The decommissioning model is just that, the data analysis of the full decommissioning and removal of all of the Project related infrastructure.  In the re-licensing process, PG&E has stated on multiple occasions that decommissioning is not being considered. However, as part of Congressman Huffman’s Ad Hoc committee, this model alternative was analyzed. The decommissioning model showed that if the Project was completely removed and the water was no longer diverted into the East Fork of the Russian River, then Lake Mendocino would go dry on a regular basis (60 out of the 107 years that were modeled) and there would be times where there would be zero river flow as far north as Healdsburg (10% of modeled period).  Potter Valley would also be significantly impacted by the elimination of water provided to the Potter Valley Irrigation District. This model reiterates the importance of the Project to the water supply on the Russian River and the severe impacts that could result if the Project would cease to operate.

The run of the river model includes the analysis of the removal of Scott Dam/Lake Pillsbury and only diverting water through the remaining Project infrastructure into the East Fork Russian River during high flow conditions on the Upper Main Stem Eel River.  The data included in this model showed that theoretically enough water could be diverted ONLY during high flow conditions on the Upper Main Stem Eel River to maintain an adequate water supply in Lake Mendocino for interests on the  Russian River. However, Potter Valley residents would no longer have a year round water supply and water would somehow have to be pumped back into Potter Valley with a large expense for pumping equipment installation and maintenance.  One issue is that this model did not consider the limitations on the ability to actually divert water during high flows due to sediment and debris load that  frequently occurs on the Upper Main Stem Eel River. The risk of impacting the debris rake, Archimedes’ screw fish screen, diversion infrastructure and related electric turbines currently causes PG&E to shut down the diversion during high flows.  Also, an additional data analysis based on climate futures has yet to be incorporated into this model to make assumptions on potential future impact to water supply on the Eel and Russian rivers due to climate change. The run of the river model is  being supported by a number of entities that would like to see Scott Dam removed and this proposal needs to be followed as  further analysis is completed.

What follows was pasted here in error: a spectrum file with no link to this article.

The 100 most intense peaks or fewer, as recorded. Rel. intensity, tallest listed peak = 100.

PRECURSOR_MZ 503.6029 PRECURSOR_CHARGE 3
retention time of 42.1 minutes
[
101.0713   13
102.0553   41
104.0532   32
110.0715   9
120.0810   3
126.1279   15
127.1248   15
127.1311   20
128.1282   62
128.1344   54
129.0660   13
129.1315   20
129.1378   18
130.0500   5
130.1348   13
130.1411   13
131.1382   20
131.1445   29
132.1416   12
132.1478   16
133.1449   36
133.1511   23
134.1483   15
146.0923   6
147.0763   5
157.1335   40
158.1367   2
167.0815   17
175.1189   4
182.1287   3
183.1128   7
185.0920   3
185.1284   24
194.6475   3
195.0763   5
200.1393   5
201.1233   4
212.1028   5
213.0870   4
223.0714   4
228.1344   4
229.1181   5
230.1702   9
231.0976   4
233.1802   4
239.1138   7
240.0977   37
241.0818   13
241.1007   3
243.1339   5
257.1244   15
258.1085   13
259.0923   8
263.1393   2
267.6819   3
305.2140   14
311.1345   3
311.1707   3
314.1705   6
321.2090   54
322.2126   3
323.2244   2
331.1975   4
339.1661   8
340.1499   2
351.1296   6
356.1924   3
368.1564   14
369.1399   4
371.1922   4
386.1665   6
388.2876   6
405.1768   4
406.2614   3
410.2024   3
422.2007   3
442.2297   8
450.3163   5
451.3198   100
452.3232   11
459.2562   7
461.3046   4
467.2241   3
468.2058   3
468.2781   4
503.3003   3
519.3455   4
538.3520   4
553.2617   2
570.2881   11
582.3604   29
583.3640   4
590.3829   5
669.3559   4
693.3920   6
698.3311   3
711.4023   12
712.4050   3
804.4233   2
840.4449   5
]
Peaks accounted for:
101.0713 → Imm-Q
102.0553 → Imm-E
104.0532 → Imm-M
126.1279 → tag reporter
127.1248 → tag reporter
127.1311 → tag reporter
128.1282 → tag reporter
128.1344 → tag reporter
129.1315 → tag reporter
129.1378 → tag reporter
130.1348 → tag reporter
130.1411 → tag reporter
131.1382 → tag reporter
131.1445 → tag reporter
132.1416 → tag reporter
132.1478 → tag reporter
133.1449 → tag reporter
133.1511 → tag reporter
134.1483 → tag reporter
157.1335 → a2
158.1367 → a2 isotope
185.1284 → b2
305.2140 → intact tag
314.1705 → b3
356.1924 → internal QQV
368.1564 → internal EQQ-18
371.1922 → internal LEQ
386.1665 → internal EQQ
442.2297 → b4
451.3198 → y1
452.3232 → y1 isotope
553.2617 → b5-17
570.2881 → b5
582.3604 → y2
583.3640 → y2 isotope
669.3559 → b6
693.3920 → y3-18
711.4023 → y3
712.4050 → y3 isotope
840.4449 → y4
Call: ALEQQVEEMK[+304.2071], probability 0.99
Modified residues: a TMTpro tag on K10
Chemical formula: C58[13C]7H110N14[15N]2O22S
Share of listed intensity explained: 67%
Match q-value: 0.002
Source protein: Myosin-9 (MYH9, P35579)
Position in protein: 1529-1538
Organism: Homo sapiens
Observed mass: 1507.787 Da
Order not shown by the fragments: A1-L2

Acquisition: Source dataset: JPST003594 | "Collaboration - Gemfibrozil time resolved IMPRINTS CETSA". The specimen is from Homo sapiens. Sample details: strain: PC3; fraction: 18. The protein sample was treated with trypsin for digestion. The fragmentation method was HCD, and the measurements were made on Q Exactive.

All of these modeling scenarios are dependent on available data input and assumptions. It is hard to fully believe a computer that tells you that physically removing a dam and a year round water supply for both the Upper Main Stem Eel River and a significant portion of the Russian River will end up being OK. Once a dam is gone, it is not going to be rebuilt.

For more information on the Congressman’s Ad Hoc Committee process, please visit: http://pottervalleyproject.org/

MCFB encourages all of our members that depend on the water supply in the Russian River that is provided by the Project (Potter Valley, Redwood Valley, Calpella, Talmage, Ukiah, Hopland and south) to talk to your neighbors and friends so that they understand where their water comes from and the very real threat that exists from any consideration to alter the Project that would potentially reduce our critically important water supply.

SGMA: The Sustainable Groundwater Management Act

At the November 8th  SGMA Groundwater Sustainability Agency (GSA) meeting, Larry Walker and Associates  (the consultant hired to work on the development of the Groundwater Sustainability Plan/GSP) provided a presentation on the proposed timeline for moving forward with the GSP process.

A few key take-aways from the meeting were 1). It will be important for Farm Bureau and the agricultural community to participate in the Technical Advisory Committee meetings as well as the GSA meetings as this process moves forward and 2) in terms of the modeling and shared modeling concepts, it will be important to understand how the data is used and who it is shared with. Better data inputted into the model will assist in developing a better model, but ensuring that individual diverter data is secured is important.

For those that are interested, the next GSA meeting is scheduled for February 14th from 1:30-3:30 PM at the Board of Supervisors chambers in Ukiah.

Navarro River Basin Instream Flow Needs Assessment

The North Coast Regional Water Quality Control Board (Regional Water Board) held the third public meeting to discuss the development of a Study Plan for the Navarro River Basin Instream Flow Needs Assessment (Study). The study is being designed to assess flow needs to support beneficial uses in the Navarro River Basin.

At the meeting, Bryan McFadin of the Regional Water Board provided an introductory presentation and Paul DeVries of R2 Resource Consultants gave a presentation discussing approaches to the Navarro River watershed study reach designation, hydrologic analysis, habitat analysis, habitat suitability criteria and hydraulic habitat modeling study plans.

MCFB staff have been in attendance at these meetings and have distributed the meeting information to our members in the Navarro River watershed to encourage them to attend and participate. MCFB is in the process of reviewing the draft study plans to submit comment.